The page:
My first impression of M. Bucon was this: he was an unimpressive man, neither attractive in face or figure. I was surprised he didn’t wear a wig, as the other two men did. Garrett never did, but pulled his hair back in a pigtail for formal occasions.

M. Bucon was short, rather rotund, and badly balding. It looked like moths had attacked his head, for though he had hair on the front of his head and around the bottom, all between were patches of burnt, dark skin and little attempt to coax his remaining hair into something that was presentable. But perhaps the most prominent feature was his mouth: though his lips were not without form, his face seemed to fall naturally into a sneer. He had a peculiar way of closing one eye as he looked at a person, and a disdainful manner. If I had seen him on the street I would not have noticed him. Here in the house, in a sitting room illuminated by the soft lights of tapers and a good fire, he seemed out of place amongst the natural elegance of the other three men. Perhaps M .Bucon evoked contempt in all he met, and therefore he responded with hatred?

Again the music floated into the room and those devils weren’t doing a bad job of it. A little Corelli, a violin solo that sounded like bad Vivaldi, perhaps some obscure Handel, and here and there a taper appeared to light a corner or grace a sideboard. It was if an invisible servant were placing candles to illuminate parts of the room. A nice trick, but rather disconcerting.

A red coated devil, obviously part of the liveried staff came in with a tray of glasses followed by another one with a tray of spirits. They were dark, little men, probably French devils, or rather well sizzled denizens of their place of origin. They looked like burnt carbon copies of each other, and I wondered if they were part of the loyal legions of M. Abigor or M. Gormosy? Probably M. Abigor for he was he reigning head cheese tonight. They served without noise, seemingly to float over the floorboards, and were more like haunts than men. But of course! They were devils and bound by their magic. Or someone’s magic.

Madame D’Aberge’s mouth was so red her teeth had a yellow cast. She would look at me, smile, her upper lip rising like a horse about to sneeze, and then she would pull her lip down to meet her bottom lip with a snap. I found her interesting to look at. Her hair was powdered white, her face and bosom so ghostly that the dabs of red on her cheeks stuck out like beacons. She reminded me of a rag doll I had when I was a child, except with white frizzled hair, not red yarn.

The men did not sit down but stood stiffly apart from Madame and I. Louis Gormosy did come over to where we sat and made a formal bow. Madame D’Aberge tittered and up went her lip. M. Gormosy also bowed to me, catching my eye and giving a wink. He made small talk amongst us, more I believe to reassure me than to effect any real conversation, but I was grateful for his attempts. The combination of the tight corset and the tension of the night made me uncomfortable and uneasy.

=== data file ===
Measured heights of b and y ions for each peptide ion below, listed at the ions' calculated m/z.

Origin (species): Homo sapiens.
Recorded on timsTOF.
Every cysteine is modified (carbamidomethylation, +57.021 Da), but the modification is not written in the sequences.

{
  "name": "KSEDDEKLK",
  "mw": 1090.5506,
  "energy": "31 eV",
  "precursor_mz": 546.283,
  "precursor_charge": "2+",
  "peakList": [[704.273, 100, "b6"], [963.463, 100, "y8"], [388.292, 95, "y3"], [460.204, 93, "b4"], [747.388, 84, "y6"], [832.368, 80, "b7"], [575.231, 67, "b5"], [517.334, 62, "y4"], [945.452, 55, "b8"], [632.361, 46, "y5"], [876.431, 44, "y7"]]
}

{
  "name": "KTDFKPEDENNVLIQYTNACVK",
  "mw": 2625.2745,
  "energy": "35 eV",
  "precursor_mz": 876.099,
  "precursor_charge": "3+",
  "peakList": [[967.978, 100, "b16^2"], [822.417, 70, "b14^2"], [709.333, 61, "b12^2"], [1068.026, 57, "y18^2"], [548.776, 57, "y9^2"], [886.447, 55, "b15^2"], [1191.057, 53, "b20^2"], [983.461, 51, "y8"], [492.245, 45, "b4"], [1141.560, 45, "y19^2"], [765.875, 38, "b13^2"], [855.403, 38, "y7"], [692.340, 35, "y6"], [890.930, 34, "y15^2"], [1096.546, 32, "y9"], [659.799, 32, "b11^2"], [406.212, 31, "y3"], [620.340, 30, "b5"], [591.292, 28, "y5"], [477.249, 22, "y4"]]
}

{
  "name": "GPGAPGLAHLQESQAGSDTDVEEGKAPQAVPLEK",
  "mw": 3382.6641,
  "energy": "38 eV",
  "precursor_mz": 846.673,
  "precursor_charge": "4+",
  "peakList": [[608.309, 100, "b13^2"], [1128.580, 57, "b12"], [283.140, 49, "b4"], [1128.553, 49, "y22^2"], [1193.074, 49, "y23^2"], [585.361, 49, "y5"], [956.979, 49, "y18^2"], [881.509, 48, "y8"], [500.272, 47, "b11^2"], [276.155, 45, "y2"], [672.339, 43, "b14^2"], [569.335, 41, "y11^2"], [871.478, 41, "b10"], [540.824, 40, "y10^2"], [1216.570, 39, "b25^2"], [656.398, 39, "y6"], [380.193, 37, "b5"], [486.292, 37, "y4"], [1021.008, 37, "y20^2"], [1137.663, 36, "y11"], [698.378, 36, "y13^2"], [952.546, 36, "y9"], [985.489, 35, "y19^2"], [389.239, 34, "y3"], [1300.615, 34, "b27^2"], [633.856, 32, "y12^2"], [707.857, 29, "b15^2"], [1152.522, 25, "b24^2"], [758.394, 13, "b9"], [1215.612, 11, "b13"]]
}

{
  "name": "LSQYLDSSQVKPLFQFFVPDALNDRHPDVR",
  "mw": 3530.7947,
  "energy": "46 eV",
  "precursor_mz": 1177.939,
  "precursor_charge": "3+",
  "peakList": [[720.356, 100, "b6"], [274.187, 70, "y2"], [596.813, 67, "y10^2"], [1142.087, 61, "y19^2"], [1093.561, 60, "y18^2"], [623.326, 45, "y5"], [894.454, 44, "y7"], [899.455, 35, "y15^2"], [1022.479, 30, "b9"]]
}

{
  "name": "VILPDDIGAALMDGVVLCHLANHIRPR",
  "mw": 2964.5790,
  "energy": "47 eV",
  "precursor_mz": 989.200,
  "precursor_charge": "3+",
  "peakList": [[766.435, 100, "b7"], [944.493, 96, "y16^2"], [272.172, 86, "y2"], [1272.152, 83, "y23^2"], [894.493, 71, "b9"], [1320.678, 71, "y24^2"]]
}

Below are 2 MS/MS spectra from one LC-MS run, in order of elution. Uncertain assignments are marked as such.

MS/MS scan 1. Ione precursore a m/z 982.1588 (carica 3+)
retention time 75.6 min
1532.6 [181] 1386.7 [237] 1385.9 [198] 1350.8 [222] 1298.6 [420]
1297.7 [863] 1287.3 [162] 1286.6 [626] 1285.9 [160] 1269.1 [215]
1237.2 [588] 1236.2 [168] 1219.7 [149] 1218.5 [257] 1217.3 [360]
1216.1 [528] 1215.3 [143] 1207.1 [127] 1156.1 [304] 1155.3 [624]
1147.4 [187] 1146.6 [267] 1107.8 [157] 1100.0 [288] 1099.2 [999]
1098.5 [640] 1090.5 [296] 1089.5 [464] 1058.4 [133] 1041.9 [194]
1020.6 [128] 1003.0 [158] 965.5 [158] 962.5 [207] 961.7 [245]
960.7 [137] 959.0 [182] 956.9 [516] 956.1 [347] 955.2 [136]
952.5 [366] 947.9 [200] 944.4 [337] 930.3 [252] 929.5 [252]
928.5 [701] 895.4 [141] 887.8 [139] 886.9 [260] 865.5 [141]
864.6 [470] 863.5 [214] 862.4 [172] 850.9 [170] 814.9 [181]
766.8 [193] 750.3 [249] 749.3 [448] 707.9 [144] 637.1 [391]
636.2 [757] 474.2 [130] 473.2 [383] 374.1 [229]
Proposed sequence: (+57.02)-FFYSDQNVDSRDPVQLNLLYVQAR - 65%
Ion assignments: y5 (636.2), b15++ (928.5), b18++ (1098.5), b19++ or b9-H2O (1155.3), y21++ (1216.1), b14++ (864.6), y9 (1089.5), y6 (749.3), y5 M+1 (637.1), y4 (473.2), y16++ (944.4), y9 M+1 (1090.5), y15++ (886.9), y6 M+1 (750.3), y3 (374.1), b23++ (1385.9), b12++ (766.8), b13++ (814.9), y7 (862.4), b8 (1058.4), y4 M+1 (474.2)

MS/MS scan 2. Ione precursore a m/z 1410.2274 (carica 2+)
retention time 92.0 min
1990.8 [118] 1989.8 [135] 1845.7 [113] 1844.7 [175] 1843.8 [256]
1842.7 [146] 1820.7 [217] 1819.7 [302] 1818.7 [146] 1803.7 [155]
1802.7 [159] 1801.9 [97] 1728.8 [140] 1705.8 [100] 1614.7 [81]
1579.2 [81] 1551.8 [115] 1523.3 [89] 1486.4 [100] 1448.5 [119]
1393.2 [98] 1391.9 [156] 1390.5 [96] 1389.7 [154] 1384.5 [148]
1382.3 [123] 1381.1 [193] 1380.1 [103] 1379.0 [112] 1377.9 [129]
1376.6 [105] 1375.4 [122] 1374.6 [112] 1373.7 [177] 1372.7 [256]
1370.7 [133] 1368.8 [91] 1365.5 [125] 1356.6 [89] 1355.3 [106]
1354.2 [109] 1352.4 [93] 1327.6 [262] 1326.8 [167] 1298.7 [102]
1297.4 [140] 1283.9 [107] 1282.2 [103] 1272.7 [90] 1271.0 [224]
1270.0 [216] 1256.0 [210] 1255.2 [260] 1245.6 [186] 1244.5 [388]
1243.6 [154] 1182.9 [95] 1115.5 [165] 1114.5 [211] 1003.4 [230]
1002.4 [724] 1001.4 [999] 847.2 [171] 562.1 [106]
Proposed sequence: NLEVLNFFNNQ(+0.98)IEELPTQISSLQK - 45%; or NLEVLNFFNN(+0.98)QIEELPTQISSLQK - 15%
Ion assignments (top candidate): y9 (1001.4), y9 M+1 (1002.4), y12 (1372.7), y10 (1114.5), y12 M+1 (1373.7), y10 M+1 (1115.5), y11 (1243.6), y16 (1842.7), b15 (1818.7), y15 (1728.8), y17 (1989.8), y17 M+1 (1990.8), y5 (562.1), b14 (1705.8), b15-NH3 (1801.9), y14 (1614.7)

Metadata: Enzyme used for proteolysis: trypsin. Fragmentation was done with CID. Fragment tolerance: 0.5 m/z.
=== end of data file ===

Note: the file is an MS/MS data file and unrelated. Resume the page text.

When we finally went into dinner, I was famished. Behind each chair was a devil- in- waiting. M. Abigor and Garrett sat at either end of the long dining table, M. Bucon and Madame D’Aberge across the wide table. M. Gormosy sat next to me, and this was a relief. A quick squeeze of my hand under the table was reassuring. He took the liberty of an additional squeeze of my thigh.

The servants were excellent, both noiseless and gliding like ghosts, serving from the left and placing bowls of the first of two soups before each diner. I looked at mine, a shrimp bisque with clams and the little devils were still jumping in the cream stock and flipping their tails. Pretty little pink cooked shrimp should not be behaving in that fashion. A clam spit a stream of soup upwards, missing me but making me blink. I looked at M. Gormosy next to me and saw him smiling into his bowl. I carefully spooned the broth.

Next two servants brought in a stuffed and glazed swan on a huge platter. They placed it in the middle of the table and left. The swan started to sing, a melancholy voice that praised Apollo and sang of his sweet love of life. Suddenly I realized I knew the music: “The Roasting Swan Ballad” from Carmina Burana. There was no way I was going to eat that swan. I looked at M. Gormosy and saw he was struggling not to laugh. I looked at Garrett at the end of the table, and his face warned me not to say a word. A servant reached across the table and twisted off the head in mid song. It’s wings flopped over the platter and on to the polished table. It was dead.

Another servant brought in a fat and steaming capon and the bird started to crow. This was enough even for M.Abigor. He whispered into the ear of a devil behind his chair and the man left. Within minutes, a covered salver was returned to the top of the table. I could only guess what it contained under it’s dome, but all the activity of our food ceased immediately, and we ate.

(End of part one of Chapter 43)

Jane Kohut-Bartels

Copyrighted, 2006, 2011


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2 Responses to ““Devil’s Revenge”, Chapter 43….”

  1. Liras Says:

    Leave it to you, Lady N, to make a demon who likes being male, female and a spirit.

    I like the deep descriptive nature of this, you bring the characters to mind vividly. 😀


  2. ladynyo Says:

    Geez, Liras….M/Mme Gormosy is probably my favorite character in all of my novels…(mostly unfinished…LOL!)

    He/She is a riot and having a character that can ‘dip’ into both sexes is a great tool for writing. This chapter was funny to me, I hope it is to others.

    I really need to not lose sight of this book, because it’s got a lot of ‘leg’ in it. I just am a bit overwhelmed and overwritten right now. And the summer heat (so damn early here) isn’t helping at all.

    M.Bucon is actually based on a sadist that I am sad to say I knew at one time…..and he looked exactly as described. LOL!


    Lady Nyo